I AM A RUNNER.
It’s a lot easier to define what we are not than examine who we are. Until today I proudly declared that I am not a runner. Somewhere in the first third of a 10K race at Boston Scientific in Alejuela, Costa Rica I had to refresh some of my characteristics. With Alpina Water and Powerade banners marking the course, runners dressed in such fluorescent garb as to resemble what I can only guess were supposed to be pylons, and emergency services standing by, I embarked on the first few trots of what would soon unfold as simply remarkable. The question that crossed my mind was, “can a country be a reasonable catalyst for change?” There’s a saying in Costa Rica among the expat community that foreigners here are either running toward or from something. I like to think the former in my case, but I do see a great number of folks making the leap as a reason to jump-start change in their lives.
Costa Rica has all the ingredients in place to allow one to become introspective, health-conscious, and develop a greater sense of patience and tolerance. I can only speak for myself, but one year ago I quit smoking, lost about 25 pounds, and am now a radio host blogging about running 10K races. I’ve started meditating, yoga, I speak Spanish, and have developed some of the deepest relationships I’ve ever known. I smile more, I listen better, and I feel a greater sense that I am connected to something bigger than me and that what I do matters. Now, this may simply be the literary dribbling of 37-year-old in the throes of divorce, or I’m still on the runners high and full of fresh fruit. But I feel there’s something more to this.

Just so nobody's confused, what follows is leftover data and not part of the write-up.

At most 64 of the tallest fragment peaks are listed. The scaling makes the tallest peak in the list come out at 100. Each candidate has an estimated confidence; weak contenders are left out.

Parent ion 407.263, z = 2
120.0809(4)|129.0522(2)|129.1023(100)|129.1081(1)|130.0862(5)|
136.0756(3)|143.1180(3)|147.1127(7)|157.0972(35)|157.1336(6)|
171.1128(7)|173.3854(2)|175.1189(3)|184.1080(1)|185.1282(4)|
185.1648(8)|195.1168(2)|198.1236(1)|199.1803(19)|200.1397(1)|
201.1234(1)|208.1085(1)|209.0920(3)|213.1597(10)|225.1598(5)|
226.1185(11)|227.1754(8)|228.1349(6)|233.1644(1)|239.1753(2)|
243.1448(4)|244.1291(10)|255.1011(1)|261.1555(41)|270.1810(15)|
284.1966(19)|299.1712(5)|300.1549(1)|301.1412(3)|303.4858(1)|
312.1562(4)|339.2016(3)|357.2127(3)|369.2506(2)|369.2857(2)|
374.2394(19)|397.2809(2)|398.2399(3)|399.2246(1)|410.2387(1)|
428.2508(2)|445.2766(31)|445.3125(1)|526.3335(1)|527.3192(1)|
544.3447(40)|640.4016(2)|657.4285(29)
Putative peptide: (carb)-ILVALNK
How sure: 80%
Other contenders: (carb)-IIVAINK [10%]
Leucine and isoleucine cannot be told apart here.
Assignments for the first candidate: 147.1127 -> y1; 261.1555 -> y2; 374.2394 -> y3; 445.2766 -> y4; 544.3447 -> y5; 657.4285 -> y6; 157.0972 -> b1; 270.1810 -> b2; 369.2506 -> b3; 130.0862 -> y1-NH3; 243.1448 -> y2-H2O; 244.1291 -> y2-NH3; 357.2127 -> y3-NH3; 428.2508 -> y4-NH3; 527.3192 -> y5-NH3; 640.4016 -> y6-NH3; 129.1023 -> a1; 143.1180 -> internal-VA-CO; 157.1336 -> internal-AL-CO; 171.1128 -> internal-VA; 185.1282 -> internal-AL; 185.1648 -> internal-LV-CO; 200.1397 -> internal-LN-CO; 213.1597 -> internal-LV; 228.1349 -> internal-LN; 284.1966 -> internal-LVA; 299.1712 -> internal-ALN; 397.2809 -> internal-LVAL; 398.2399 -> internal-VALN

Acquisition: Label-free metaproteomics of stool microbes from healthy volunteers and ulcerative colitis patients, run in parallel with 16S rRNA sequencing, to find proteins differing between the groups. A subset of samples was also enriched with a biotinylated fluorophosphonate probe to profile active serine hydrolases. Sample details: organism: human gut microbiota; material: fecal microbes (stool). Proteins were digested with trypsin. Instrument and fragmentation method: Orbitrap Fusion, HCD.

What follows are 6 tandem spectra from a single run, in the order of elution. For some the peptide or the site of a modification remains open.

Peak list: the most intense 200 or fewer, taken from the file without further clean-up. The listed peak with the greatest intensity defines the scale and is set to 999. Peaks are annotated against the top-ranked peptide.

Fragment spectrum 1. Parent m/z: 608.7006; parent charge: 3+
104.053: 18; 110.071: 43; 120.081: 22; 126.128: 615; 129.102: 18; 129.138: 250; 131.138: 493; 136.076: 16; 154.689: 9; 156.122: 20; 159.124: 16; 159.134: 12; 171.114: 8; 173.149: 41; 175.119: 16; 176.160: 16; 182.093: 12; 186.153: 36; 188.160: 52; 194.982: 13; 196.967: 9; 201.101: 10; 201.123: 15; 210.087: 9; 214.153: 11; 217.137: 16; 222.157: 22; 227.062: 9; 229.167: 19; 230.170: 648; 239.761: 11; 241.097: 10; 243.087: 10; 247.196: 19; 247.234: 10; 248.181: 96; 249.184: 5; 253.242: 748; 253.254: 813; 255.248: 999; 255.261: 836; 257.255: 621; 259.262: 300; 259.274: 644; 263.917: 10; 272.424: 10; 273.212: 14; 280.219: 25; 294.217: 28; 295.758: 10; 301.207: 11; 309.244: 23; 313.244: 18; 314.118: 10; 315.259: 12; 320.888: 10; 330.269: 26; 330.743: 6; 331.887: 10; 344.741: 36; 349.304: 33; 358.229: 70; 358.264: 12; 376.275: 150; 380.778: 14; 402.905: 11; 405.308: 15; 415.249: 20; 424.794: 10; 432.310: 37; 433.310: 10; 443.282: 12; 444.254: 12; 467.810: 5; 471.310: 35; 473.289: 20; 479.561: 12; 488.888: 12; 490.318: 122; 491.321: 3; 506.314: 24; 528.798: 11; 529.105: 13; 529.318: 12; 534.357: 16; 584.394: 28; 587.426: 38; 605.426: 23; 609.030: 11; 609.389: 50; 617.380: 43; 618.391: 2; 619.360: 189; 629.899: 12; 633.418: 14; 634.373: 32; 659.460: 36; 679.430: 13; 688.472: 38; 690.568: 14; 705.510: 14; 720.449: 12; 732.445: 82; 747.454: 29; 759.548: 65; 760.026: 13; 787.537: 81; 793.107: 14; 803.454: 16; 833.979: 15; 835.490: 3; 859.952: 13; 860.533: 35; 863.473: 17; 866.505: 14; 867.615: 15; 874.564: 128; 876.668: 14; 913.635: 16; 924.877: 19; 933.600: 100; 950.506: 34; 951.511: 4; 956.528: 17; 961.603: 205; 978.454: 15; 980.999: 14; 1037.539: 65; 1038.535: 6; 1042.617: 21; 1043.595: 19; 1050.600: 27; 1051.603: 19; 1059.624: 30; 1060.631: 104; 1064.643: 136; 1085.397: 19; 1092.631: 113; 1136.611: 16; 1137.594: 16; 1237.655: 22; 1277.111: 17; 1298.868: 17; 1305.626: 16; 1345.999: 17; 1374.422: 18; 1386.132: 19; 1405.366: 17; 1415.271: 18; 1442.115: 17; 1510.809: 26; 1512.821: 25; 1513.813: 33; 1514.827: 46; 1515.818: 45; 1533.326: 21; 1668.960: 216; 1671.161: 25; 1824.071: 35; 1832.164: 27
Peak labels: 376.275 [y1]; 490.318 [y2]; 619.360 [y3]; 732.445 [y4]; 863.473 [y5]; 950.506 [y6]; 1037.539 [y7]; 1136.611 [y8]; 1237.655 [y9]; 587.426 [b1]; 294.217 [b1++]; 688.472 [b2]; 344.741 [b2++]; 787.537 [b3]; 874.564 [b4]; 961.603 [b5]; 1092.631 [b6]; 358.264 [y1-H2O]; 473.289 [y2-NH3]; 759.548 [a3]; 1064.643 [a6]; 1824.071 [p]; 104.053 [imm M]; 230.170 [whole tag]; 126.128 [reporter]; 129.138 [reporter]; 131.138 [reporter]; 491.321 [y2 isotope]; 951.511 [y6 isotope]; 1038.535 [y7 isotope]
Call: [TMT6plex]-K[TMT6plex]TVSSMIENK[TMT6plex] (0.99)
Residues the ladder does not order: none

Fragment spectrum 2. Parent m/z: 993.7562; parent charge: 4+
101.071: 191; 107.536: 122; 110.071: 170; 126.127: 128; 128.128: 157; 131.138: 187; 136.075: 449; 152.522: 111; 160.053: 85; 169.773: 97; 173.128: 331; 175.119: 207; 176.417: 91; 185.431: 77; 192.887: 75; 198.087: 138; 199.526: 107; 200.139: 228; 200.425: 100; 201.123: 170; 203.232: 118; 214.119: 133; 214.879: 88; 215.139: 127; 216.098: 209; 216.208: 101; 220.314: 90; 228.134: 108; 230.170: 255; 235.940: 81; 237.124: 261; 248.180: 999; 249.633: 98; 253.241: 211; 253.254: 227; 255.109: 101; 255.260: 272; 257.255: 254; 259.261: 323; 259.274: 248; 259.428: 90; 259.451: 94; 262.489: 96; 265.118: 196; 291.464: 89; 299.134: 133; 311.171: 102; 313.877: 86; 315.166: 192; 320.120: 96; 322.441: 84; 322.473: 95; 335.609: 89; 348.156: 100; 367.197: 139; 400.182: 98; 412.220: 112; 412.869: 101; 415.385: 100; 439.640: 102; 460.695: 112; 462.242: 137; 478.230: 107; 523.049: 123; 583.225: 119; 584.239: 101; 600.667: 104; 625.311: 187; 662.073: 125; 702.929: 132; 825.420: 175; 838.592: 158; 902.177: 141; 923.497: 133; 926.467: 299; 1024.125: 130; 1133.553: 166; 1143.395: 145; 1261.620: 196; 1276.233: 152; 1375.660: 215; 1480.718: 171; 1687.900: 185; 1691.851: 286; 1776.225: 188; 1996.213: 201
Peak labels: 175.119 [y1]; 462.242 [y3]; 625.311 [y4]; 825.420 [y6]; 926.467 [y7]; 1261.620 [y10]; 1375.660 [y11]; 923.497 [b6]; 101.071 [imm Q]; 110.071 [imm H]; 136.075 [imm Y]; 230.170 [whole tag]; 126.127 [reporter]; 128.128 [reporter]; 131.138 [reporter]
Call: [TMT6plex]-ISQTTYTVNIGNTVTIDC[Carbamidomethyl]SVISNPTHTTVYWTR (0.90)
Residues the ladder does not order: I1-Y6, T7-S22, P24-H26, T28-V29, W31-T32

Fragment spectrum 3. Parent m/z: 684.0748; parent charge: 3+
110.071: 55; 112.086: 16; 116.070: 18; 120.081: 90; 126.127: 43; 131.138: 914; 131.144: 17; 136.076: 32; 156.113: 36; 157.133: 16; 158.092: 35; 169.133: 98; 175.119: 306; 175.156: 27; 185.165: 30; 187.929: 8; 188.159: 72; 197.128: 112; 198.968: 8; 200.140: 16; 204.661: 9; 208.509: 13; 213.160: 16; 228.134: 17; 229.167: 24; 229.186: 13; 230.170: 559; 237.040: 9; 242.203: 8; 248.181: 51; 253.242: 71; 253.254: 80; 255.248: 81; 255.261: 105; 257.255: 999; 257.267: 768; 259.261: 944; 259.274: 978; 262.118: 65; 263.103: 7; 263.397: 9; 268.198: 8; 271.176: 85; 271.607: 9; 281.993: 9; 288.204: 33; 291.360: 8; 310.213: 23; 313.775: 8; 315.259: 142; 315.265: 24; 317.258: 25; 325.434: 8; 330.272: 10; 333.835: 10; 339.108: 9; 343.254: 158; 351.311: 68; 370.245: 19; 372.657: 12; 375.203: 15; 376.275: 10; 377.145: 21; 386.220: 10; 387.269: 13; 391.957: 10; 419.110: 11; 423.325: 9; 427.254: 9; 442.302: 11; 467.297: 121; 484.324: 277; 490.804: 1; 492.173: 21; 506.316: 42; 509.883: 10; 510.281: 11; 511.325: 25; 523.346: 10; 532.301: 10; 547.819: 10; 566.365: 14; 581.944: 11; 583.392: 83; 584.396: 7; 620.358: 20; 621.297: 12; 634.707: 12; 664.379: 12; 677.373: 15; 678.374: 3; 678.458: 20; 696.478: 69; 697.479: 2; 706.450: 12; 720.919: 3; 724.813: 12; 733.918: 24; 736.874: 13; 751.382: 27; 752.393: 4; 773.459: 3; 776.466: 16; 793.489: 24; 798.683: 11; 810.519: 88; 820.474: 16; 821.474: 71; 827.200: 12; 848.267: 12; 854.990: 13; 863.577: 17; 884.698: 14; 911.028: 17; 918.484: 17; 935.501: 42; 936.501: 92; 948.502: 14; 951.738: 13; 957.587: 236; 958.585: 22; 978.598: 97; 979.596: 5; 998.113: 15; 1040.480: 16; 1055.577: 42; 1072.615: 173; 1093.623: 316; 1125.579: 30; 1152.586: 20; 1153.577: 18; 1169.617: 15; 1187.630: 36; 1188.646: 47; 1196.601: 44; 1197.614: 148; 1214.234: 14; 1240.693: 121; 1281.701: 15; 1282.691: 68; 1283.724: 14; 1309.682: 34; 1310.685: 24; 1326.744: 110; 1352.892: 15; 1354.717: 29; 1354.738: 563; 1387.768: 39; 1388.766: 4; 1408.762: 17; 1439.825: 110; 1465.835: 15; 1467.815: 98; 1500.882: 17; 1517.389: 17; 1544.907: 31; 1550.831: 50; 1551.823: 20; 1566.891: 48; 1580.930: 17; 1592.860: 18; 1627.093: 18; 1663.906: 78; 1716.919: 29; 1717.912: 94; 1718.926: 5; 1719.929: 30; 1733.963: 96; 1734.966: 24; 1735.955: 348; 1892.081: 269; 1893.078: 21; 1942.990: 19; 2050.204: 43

I do not advocate moving to another country just to get healthy or ‘find yourself’. There’s a great tale of a guru who is sitting in his favorite spot in the center of a small village. A man comes up to him, introduces himself and explains that he’s just moved to this village. He asks, “What’s this place like?” The guru responds, “What was it like where you are from?” The man replies, “It was awful! The people were rude, the crime was horrific, and there was corruption and hatred everywhere. I hated it! That’s why I moved! So, what’s this place like?” The guru quietly answers, “Well, funny that you say that. The people here are rude, there is terrible crime, and there is corruption and hatred everywhere.” Saddened and defeated the man shrugged and moved on. Later that day a lovely young woman came by the guru and passed a gentle smile. She said, “Hello. My name is Assaya and I’m new in town. What’s it like here?” The guru replied, “Well, what was it like where you are from?” She said, “Oh, it was wonderful! People were so friendly, everyone knew each other, there were lots of activities to do, and I really felt like I belonged.” The guru smiled and said, “It’s exactly like that here too. Welcome.”
The notion that you take your community and your experience with you is no secret. Change the way you look at your home and your home will change. Change the way you look at yourself, and you will change too. Before I moved to Costa Rica I knew that it would be perfect. Not because I did a lot of research. Not because I’d heard from so many expats that this was a magical paradise. Because I brought with me the perfection that we all seek. It took some running, some introspection, and a little bit of patience to learn that Iam a runner and this was my first race of many- moreover it is never crowded along the extra mile.